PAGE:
Earlier this week, I came across a forum post about a guy who got a DEXA scan for the first time.
He’d estimated his own level of body fat, based on the way he looked in the mirror, at around 18-20%.
But the DEXA scan told him that his body fat was 28.6%, and he couldn’t understand why it was so high.
One of the replies he got suggested ignoring the number, and focusing instead on how that number changes over time.
In other words, it doesn’t matter if DEXA is off by a few percentage points here or there. As long as it’s consistent, you can use it to track your progress over time.
However, DEXA scans aren’t cheap. The guy I was reading about paid $100 for the scan. If he goes back again after a few months, that’s another $100. Two hundred dollars is a lot of money to spend if the results aren’t telling you anything useful.
How accurate are DEXA scans when it comes to tracking your progress over time? Are they worth the money?
Are DEXA Scans Accurate?
The simple answer to this question is no, DEXA scans are not an accurate way to measure your body composition.
That said, no device can accurately measure how much muscle and fat you have.
The only way to truly measure your body fat is to have all of it stripped out, placed on a scale, and weighed. This method is highly accurate. The only downside is that you have be dead in order for it to happen.
A better question to ask yourself is this:
Are DEXA scans accurate enough so that I can use the information to make better decisions about what to eat and how to train?
DEXA does a reasonable job at estimating group averages. But, it’s not so good at tracking individual changes in body fat and muscle mass over time .
DEXA might overestimate body fat percentage in half your group by 5%, and underestimate it in the other half by 5%. When looking at the group results, the average error size is zero. But the individual results are way out.
The fact that a body fat test does a good job at estimating group averages doesn’t mean that it’s equally as good at measuring individual progress over time.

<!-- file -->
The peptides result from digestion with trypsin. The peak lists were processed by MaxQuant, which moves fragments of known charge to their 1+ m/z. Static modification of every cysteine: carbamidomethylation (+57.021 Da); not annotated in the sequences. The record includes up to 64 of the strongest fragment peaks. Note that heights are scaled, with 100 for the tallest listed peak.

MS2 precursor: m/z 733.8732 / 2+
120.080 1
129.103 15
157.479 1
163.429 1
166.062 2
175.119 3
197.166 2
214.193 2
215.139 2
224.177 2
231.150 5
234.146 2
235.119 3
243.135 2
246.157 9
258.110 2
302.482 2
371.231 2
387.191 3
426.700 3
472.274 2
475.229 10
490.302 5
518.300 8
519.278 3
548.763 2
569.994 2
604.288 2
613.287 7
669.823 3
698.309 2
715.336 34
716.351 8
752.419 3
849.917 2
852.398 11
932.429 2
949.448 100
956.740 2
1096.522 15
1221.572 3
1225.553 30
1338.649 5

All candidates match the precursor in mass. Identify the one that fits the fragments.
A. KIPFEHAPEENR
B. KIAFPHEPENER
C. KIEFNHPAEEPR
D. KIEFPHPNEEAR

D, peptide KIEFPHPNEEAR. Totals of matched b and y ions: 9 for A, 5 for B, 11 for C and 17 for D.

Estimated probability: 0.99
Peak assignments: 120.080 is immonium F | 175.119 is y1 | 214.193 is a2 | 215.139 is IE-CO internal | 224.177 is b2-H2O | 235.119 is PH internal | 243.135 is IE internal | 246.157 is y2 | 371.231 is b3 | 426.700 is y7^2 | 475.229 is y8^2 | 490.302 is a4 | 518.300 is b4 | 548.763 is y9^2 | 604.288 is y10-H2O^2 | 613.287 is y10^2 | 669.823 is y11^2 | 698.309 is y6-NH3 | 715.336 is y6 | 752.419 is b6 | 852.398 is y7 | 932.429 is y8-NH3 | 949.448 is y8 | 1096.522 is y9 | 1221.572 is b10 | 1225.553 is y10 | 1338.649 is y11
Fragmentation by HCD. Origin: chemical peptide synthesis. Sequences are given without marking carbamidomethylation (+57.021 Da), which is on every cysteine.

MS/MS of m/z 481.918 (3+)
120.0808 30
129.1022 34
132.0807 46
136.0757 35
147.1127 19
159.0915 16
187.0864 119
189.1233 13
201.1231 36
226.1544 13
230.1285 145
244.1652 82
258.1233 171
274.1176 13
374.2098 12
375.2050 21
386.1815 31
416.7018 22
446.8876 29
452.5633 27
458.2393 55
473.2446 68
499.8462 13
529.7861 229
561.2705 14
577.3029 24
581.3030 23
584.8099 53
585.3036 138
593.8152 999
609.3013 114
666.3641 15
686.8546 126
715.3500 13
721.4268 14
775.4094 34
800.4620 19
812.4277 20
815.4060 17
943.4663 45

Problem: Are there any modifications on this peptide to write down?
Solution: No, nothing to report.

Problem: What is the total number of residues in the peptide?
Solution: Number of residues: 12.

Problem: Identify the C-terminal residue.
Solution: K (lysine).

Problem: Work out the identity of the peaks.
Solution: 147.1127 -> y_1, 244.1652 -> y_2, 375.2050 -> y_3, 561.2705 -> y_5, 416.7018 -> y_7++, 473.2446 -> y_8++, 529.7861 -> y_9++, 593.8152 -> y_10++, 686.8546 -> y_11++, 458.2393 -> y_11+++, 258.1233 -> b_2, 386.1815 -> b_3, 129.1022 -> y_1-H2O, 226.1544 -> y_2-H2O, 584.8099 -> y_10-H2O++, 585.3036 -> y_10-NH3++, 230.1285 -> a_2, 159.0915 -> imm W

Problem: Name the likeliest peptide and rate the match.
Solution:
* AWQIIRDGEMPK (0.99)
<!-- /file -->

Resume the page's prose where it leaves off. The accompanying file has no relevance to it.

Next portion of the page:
What This Means for You
The individual error rate with DEXA is around 5% (although some studies put it much higher).
What does that mean for you?
Let’s say you get a DEXA scan, and it tells you that your body fat percentage is 20%.
You download Muscle Evo, follow the program for a couple of months, and get down to 15% body fat.
But when you go back for another scan, DEXA might tell you that your body fat percentage is still 20%.
Same thing holds true for muscle growth.
Let’s say you gain 5-6 pounds (around 2-3 kg) of muscle. Which, depending on the length of time you’ve been training, could take many months of hard work.
But a DEXA scan might show that you hadn’t gained any muscle at all.
You’d come away with the impression that whatever you’d been doing to generate those results didn’t work, when actually it did.
And you run the risk of ditching a training and nutrition program that’s working and replacing it with one that’s less effective.
A lot of the data that people are collecting, be it from body fat tests, sleep apps, food intolerance tests or whatever else, has the potential to throw you off course, either because it’s inaccurate, or because it’s interpreted in the wrong way.
Much of it, at best, is background noise. At worst, it can send you off in completely the wrong direction.
SEE ALSO: THE FLAT BELLY CHEAT SHEET
If you want less flab and more muscle when you look down at your abs (or where they should be), check out The Flat Belly Cheat Sheet.
It's a “cut the waffle and just tell me what to do” PDF that tells you exactly how to get rid of belly fat. To get a copy of the cheat sheet sent to you, please click or tap here to enter your email address.
ABOUT CHRISTIAN FINNChristian Finn holds a master's degree with distinction in exercise science, is a former personal trainer and has been featured on BBC TV and radio, as well as in Men's Health, Men's Fitness, Fit Pro, Zest, and Perfect Body magazine.